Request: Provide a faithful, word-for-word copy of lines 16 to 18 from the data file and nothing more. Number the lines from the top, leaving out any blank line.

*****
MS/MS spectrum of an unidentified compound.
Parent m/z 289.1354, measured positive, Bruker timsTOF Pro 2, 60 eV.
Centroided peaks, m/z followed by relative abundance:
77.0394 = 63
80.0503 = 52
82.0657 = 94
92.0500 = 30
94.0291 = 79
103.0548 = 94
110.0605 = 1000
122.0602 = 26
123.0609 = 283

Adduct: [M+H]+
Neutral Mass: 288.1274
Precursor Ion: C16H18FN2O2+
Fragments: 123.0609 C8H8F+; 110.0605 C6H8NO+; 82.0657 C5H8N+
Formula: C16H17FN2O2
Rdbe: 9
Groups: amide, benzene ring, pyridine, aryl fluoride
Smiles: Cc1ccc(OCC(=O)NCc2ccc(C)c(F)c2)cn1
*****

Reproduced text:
Fragments: 123.0609 C8H8F+; 110.0605 C6H8NO+; 82.0657 C5H8N+
Formula: C16H17FN2O2
Rdbe: 9